The “feminism” of today equates any form of chemical contraceptive — no matter the health dangers to women — as not only ok, but an absolutely imperative and vital part of “women’s health.” They have turned the phrase “women’s health” into a synonym for abortion and the massive application of a chemical band-aid to the sexual exploitation of women and sexualizing of young girls.
They are, in short, exactly who they used to oppose.
I’ve lost count of the Yaz commercials I saw. Here are a couple of examples. Notice the lack of warning about side effects and the age of the girls this pill is marketed to in the first one.
And another ad pushing Yaz, but this time with warnings:
And the FDA finally takes note of the young women who are dying because of this totally unnecessary medication:
The important thing to remember is that none of this is necessary. Yaz is not being used to treat cancer or any other illness. It is marketed for mild teen-age acne, pre-menstrual emotional upset and to prevent pregnancy. It is an entirely elective medication with fatal side effects, being marketed directly to young women and girls.
After Yaz had been on the market a number of years, and probably damaged the health of many young women, ABC News finally wrote a story about it.
The 2011 ABC News article reads in part:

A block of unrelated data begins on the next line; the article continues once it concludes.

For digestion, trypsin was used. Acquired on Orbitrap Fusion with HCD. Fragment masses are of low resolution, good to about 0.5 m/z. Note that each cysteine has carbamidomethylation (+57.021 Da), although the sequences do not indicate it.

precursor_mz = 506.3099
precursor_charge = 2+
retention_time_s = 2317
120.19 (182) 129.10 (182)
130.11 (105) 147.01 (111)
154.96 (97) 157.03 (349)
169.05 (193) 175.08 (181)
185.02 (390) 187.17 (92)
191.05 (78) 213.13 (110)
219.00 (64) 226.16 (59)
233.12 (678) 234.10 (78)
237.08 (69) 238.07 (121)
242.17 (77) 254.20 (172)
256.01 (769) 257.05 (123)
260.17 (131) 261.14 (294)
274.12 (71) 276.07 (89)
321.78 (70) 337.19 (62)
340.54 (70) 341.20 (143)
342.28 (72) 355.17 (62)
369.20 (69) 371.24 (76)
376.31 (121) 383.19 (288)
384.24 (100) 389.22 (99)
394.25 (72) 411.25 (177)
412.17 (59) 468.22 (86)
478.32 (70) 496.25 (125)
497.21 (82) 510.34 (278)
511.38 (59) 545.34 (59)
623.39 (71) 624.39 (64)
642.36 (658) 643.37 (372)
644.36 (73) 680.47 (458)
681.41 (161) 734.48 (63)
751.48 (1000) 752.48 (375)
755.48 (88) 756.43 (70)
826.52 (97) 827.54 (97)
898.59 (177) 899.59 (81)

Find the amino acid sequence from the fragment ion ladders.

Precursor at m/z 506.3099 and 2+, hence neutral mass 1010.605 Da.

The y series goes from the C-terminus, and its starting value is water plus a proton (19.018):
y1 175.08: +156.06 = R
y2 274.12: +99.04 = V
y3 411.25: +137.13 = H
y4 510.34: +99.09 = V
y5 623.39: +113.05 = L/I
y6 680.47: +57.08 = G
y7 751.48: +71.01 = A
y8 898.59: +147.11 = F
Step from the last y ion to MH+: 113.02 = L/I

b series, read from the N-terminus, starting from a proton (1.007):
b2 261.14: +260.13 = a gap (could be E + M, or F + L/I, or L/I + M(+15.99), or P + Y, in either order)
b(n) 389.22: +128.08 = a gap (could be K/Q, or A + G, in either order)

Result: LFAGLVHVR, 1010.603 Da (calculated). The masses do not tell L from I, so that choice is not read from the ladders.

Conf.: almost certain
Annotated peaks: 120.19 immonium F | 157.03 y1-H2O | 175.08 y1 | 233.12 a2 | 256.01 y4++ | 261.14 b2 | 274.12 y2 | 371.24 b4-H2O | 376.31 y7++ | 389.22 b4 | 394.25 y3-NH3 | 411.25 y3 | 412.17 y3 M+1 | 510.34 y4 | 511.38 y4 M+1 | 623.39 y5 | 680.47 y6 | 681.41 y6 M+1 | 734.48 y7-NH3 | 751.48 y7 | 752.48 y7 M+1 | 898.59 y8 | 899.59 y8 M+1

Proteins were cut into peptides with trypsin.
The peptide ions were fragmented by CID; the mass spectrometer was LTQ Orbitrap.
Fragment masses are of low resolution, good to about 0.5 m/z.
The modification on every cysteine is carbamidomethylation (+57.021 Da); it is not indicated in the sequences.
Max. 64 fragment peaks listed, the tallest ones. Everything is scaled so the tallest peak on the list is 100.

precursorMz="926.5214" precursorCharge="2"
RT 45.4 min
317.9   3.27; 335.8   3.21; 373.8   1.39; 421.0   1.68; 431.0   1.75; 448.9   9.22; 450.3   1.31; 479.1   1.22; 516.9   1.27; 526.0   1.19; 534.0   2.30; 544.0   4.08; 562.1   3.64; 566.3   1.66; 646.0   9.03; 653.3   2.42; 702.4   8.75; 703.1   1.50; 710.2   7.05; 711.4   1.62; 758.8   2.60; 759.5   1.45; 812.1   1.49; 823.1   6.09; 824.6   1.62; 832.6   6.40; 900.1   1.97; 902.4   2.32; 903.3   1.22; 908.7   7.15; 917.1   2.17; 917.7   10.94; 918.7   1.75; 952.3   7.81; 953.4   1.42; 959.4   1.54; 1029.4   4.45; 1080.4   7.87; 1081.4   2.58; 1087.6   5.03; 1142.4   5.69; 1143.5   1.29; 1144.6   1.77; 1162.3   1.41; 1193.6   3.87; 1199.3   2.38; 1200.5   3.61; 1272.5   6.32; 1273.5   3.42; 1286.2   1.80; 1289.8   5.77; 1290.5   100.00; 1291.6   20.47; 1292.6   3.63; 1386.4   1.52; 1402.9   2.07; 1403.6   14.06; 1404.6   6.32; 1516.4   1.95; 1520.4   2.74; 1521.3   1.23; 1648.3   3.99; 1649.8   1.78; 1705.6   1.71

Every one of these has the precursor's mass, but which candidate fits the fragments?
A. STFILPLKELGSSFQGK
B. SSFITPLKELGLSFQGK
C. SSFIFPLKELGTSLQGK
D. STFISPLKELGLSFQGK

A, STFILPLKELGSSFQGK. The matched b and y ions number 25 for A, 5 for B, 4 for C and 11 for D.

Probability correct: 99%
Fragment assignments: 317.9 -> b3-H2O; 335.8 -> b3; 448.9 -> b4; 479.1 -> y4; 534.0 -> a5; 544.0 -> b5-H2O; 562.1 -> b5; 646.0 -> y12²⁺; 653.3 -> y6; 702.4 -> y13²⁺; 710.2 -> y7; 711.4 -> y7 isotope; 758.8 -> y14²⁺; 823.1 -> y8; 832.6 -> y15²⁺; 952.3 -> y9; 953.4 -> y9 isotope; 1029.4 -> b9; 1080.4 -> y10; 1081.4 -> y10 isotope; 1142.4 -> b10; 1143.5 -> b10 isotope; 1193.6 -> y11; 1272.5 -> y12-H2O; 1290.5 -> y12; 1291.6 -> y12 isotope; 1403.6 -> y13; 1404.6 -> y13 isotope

The blockbuster birth control pill with benefits, Yaz was pitched as the choice for women desperate for relief from severe PMS and acne. But now, new independent studies have found that Yaz carries higher blood clotting risks than other leading birth control pills.
ABC News investigated whether tens of millions of women switched to a more potentially risky pill that, as it turns out, was never proven to treat common PMS.
In 2007, Carissa Ubersox, 24, was fresh out of college and starting her dream job as a pediatric nurse in Madison, Wis. On Christmas day, while working the holiday shift, her boyfriend surprised her at the hospital with a marriage proposal.
Wanting to look and feel her best for her wedding day, Carissa said she switched to Yaz after watching one of its commercials that suggested this pill could help with bloating and acne.